The shad weren’t biting at the inaugural Shadrock Music Festival by the James River -- the famously feisty fish must’ve been hiding out in warmer waters. The audacious 30th birthday bash for Style Weekly launched a new local music festival at Brown’s Island, which unfortunately occurred on a Saturday that was bone-cold, damp and drizzling most of the day. It’s a shame too, because there was some unusual music on the bill, including pioneering hip-hop and indie rock as well as current West Coast girl pop and hip-hop favorites.
Fans of these artists either didn’t cross over enough, or the $35 ticket price point proved too much, especially on such a bleak day.
“We were hopeful that the weather would be kind, but that's a risk you take,” Publisher Lori Waran says. “We did lots of research and planning, visiting other festivals all over the country. Best advice we received? Two words: rain insurance.”
The day started at noon, with few in attendance for the high-energy, hip-hop funk of seasoned locals Photosynthesizers, who have performed at previous Style events. Things didn’t pick up much as rain came and went, dampening a solid set by Charlottesville’s Invisible Hand, whose pop songwriting chops and tight group dynamic were still evident through the stage fog. Almost locals Kid is Qual picked up the pace with its electro-rock stylings, but if you weren’t big on robotic-sounding vocals via a distorted talk box, you may have been immune to their charms, which seemed built for immersive dance rock in clubs. Between sets early in the day, the reliable Scorpio Brothers also spun killer Virginia soul 45s that sounded great over loudspeakers in the rain.
The growing crowd loosened up a bit around 3 p.m., when reunited local power trio Kepone took the stage. Opening with a gritty take on the early Police rocker, “Next to You,” Kepone delivered a blistering set of melodic hard rock that touched on classics from their mid-‘90s catalog. With the combination of guitarist Tim Harriss’ precise rhythmic playing (he’s a world-class punk guitarist), Ed Trask’s always powerful drumming, and Michael Bishop’s intricate lead bass and grizzled vocals—the band proved again why they’re one of the best live rock acts Richmond has ever produced.
The atmospheric Seattle duo Shabazz Palaces followed with fragmentary hip-hop, which hearkened back to the genre’s earliest roots -- like the chants of the Last Poets -- while moving forward through laptop samples, congas, the spooky mbira, an African thumb piano, and an overall desert-dub mystique within their collagelike approach. Deep echoing beats and knotty and puzzling lyrical associations made their meditative music the most edgy and hypnotic of the day, fitting nicely with the moody weather.
Next up, the Dum Dum Girls, a California all-girl pop group came dressed with obvious attention to style, including a Nico-esque platinum blond frontwoman. But their glossy ’60s guitar pop could have used more memorable hooks and distinctive vocals -- although it had a few moments. Part of the problem was their sound, which suffered early from too much mid-to-low end, so the generally aloof vocals were further muddied. The issue was fixed about midway through the set, but by that time, it was hard to recapture momentum. People lined up to take photos with them afterward, though.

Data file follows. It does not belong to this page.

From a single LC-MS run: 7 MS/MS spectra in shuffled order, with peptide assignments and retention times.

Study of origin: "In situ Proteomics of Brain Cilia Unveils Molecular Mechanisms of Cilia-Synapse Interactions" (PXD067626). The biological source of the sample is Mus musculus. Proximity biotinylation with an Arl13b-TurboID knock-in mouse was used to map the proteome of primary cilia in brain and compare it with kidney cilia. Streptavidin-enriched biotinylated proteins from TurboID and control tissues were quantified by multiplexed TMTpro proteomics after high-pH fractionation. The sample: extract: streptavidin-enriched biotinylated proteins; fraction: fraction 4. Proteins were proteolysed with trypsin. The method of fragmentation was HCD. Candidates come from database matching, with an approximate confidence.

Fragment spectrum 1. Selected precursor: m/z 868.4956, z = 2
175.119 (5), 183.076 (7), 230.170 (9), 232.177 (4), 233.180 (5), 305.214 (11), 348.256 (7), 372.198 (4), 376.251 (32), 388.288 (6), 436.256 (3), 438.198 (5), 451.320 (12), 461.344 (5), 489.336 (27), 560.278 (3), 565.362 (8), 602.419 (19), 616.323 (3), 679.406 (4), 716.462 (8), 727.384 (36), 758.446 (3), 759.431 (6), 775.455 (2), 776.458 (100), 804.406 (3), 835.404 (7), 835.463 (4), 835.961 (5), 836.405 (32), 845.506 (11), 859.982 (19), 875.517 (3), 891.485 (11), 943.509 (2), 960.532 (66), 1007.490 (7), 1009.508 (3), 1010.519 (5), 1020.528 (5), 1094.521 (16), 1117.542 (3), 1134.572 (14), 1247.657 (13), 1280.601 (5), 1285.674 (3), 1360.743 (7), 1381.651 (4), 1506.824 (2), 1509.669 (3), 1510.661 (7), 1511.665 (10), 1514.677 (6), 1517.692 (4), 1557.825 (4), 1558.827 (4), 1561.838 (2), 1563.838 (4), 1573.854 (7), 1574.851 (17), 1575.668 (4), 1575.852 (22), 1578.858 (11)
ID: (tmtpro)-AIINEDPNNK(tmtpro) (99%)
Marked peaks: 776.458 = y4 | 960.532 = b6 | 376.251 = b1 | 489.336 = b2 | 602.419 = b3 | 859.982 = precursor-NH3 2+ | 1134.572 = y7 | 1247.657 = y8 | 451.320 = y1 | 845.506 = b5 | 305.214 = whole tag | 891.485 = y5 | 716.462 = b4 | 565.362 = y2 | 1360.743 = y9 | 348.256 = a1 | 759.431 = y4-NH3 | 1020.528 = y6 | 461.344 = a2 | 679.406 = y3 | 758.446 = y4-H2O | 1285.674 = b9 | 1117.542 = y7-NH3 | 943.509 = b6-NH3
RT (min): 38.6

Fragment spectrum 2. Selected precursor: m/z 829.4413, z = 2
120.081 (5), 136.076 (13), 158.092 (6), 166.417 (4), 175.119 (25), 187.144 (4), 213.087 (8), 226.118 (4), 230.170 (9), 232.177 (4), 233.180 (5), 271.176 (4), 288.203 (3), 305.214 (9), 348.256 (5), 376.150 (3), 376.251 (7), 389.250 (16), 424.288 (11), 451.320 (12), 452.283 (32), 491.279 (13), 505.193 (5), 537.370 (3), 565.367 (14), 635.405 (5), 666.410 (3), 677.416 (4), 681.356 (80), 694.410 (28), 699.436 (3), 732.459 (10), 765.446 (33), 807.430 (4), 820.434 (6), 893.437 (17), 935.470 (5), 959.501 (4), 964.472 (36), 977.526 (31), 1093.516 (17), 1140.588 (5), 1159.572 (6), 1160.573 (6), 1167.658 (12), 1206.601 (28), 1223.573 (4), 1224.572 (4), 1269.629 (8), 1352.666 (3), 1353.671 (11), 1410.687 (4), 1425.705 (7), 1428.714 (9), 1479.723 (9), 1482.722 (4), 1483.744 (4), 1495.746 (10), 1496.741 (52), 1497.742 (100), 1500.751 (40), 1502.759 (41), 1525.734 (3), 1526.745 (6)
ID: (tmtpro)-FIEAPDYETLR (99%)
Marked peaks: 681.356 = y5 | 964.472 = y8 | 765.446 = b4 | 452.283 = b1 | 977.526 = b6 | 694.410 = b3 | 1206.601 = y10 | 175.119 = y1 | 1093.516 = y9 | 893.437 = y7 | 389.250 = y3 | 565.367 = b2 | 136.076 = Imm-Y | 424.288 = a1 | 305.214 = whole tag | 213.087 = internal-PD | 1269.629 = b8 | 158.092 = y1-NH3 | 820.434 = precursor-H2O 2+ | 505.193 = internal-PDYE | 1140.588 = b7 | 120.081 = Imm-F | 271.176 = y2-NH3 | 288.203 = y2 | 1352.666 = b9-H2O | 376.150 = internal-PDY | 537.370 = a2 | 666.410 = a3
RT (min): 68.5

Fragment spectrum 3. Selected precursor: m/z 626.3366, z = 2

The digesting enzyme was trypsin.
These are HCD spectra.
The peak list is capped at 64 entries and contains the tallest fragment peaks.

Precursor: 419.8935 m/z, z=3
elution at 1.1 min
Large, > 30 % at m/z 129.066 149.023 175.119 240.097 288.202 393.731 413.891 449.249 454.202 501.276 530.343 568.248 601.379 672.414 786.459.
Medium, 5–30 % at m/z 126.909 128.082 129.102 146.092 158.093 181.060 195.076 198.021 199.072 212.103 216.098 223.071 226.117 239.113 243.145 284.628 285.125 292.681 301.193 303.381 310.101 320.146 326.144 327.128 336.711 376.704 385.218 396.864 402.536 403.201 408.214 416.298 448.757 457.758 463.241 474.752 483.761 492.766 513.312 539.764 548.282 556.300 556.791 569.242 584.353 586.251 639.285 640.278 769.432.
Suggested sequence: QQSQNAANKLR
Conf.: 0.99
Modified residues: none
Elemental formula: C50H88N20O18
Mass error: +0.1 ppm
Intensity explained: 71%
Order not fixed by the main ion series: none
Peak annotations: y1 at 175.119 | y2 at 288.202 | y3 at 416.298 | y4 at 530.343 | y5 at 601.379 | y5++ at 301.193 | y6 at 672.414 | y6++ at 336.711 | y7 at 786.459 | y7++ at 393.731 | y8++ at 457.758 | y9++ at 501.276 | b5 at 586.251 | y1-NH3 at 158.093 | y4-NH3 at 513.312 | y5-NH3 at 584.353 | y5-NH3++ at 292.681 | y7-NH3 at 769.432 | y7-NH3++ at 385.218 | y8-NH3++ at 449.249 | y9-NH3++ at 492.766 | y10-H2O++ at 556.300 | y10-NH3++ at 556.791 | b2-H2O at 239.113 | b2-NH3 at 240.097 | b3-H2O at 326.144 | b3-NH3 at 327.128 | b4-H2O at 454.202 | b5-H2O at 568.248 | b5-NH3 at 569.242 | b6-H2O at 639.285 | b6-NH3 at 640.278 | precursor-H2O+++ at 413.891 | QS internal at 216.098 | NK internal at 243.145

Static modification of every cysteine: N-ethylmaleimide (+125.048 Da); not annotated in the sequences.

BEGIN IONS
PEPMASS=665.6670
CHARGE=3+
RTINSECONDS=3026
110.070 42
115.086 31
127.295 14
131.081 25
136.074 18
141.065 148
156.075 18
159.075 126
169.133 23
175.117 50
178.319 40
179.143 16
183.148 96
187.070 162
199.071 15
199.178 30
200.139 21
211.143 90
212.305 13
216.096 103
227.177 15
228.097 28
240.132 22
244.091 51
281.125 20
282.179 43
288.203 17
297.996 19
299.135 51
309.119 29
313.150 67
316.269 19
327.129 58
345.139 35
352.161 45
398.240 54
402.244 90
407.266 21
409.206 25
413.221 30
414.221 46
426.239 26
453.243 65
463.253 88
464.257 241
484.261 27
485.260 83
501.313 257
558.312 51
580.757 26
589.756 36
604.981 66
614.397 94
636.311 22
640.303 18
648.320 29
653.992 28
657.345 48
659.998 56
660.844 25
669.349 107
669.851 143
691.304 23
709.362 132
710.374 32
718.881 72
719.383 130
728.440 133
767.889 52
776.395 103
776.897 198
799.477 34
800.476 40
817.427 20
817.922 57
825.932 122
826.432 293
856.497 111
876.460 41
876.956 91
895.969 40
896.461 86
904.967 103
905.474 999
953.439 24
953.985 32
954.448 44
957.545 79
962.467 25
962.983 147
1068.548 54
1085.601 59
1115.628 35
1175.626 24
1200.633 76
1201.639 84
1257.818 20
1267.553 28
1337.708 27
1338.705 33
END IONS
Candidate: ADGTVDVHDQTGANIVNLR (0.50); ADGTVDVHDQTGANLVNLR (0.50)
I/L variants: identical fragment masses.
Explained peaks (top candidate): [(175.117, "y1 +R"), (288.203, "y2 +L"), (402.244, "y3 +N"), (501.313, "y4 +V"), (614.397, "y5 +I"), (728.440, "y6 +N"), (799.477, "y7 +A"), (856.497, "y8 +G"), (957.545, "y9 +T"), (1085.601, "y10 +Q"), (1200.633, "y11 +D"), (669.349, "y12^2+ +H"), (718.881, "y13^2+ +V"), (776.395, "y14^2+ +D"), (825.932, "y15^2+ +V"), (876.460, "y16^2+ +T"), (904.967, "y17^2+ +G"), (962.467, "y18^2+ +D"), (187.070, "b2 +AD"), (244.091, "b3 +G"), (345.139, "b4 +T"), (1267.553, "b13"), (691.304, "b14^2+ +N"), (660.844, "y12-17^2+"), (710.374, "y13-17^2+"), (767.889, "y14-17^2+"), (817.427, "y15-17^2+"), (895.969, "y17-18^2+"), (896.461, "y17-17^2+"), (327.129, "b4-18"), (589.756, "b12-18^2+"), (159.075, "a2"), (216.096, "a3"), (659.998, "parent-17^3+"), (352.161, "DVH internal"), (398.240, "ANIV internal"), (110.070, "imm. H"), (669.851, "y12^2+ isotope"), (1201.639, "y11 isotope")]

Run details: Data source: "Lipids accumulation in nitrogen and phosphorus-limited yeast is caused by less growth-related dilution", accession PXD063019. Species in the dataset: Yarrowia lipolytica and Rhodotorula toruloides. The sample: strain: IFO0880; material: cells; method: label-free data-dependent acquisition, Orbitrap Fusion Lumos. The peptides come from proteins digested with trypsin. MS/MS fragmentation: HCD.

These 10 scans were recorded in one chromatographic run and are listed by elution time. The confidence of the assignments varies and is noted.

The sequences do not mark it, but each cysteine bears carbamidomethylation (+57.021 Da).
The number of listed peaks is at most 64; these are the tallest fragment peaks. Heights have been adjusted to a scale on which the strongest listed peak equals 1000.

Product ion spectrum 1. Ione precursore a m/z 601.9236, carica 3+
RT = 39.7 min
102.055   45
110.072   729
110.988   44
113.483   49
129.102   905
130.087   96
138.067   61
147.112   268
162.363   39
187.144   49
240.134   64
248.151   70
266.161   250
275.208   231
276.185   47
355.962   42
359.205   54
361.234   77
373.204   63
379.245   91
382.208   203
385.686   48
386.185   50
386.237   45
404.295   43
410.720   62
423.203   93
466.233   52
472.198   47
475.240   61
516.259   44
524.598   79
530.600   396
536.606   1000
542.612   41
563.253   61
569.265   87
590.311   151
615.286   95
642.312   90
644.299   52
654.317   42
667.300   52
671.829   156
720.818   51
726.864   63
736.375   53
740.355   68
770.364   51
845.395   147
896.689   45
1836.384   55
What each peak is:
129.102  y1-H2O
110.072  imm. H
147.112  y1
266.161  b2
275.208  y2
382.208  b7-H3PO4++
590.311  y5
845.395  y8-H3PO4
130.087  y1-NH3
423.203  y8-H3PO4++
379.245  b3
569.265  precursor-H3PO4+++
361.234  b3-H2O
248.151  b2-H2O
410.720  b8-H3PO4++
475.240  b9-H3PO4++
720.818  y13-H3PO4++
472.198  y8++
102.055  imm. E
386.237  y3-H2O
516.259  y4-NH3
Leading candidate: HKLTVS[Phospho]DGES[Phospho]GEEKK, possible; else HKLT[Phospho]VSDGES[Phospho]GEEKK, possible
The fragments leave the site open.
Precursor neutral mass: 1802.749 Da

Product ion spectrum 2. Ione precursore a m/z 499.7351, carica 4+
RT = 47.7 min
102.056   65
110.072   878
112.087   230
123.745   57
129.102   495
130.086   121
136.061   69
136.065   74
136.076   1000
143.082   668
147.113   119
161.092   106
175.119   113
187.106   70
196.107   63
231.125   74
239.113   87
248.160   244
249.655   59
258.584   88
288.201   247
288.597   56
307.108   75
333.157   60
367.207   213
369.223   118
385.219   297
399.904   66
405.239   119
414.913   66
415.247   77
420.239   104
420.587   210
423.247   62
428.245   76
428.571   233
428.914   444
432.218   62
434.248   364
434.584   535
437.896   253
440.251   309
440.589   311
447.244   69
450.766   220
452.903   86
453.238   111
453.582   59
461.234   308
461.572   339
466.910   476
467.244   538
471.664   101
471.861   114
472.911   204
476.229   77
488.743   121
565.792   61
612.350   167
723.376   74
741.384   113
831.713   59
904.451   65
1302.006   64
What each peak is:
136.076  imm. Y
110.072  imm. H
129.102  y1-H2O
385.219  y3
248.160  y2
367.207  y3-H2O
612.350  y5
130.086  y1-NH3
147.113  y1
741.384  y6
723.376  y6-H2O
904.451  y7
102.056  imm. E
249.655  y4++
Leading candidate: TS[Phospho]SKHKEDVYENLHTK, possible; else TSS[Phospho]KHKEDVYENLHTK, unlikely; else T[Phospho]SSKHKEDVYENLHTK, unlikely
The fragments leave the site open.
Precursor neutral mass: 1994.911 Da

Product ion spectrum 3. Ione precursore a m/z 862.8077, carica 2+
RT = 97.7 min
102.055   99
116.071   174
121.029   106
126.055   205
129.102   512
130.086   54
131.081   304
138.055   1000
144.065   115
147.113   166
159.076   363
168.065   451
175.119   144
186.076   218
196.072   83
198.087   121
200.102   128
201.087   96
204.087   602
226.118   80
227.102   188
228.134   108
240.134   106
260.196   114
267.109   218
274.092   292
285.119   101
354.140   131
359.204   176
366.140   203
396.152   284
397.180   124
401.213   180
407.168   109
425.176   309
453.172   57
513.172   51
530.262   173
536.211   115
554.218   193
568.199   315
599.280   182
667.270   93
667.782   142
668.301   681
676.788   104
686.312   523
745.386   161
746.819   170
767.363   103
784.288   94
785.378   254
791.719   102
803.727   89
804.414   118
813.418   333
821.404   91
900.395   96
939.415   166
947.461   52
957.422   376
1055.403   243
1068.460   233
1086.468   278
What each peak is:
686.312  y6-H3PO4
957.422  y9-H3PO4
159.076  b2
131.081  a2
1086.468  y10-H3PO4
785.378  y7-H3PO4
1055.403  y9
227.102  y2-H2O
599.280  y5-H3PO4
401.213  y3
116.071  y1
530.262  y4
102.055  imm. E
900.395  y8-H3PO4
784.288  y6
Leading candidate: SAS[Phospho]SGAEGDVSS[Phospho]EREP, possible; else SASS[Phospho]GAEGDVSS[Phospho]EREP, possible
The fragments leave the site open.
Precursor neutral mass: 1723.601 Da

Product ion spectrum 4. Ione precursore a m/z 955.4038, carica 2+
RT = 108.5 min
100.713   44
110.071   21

Yo La Tengo followed with the most uncompromising set of the day. True to form, they jumped all over the place stylistically, alternating instruments as they segued from droning numbers to keyboard driven indie pop and soft, acoustic strummers.
As is the case with Yo La Tengo shows, if you’re not into noisy extended jams, which fit well with the nearby train running over them, you were probably bored during segments of their long set. The more concise numbers, including catchy favorites “Stockholm Syndrome” and “Sugarcube” went over well with the crowd. Guitarist Ira Kaplan, who somehow had a funny banter bit involving “MSNBC, ‘Friends’ TV show and the Monkees” easily delivered one of the night’s most impassioned performances. His flailing solos seemed to be electrocuting him slowly.
The popular favorite of the day, judging by the largest crowd, were the ’80s hip-hop pioneers De La Soul, who mentioned that they hadn’t played in Virginia for at least a decade. Their well-oiled show was just what you might expect: Seasoned veterans who never stopped hyping the crowd, refusing to allow the bass-heavy party vibe to die down as they revisited career-making early numbers like “Potholes in My Lawn” and “Me, Myself and I,” mixed in with more recent numbers and shout outs to J. Dilla, the Treacherous Three and Bobby Brown. The latter was in town with New Edition at the Coliseum.
Waran says that the paper was incredibly honored by the diverse crowd of Richmonders who did come out to enjoy the music. “It is a testament to the readers of Style Weekly and the community that they would still come out -- and stay out -- in support of this inaugural festival and two local nonprofits, Fetch a Cure, and SPARC.”
A major lesson here it seems: Anytime you go over $25 in price in the Richmond market, even for eight bands, you better make sure the river is stocked in your favor. But gloomy weather aside, Waran doesn’t seem fazed about future prospects for the festival. “The good news is we've already got a ton of great ideas brewing for next year. So stay tuned,” she says.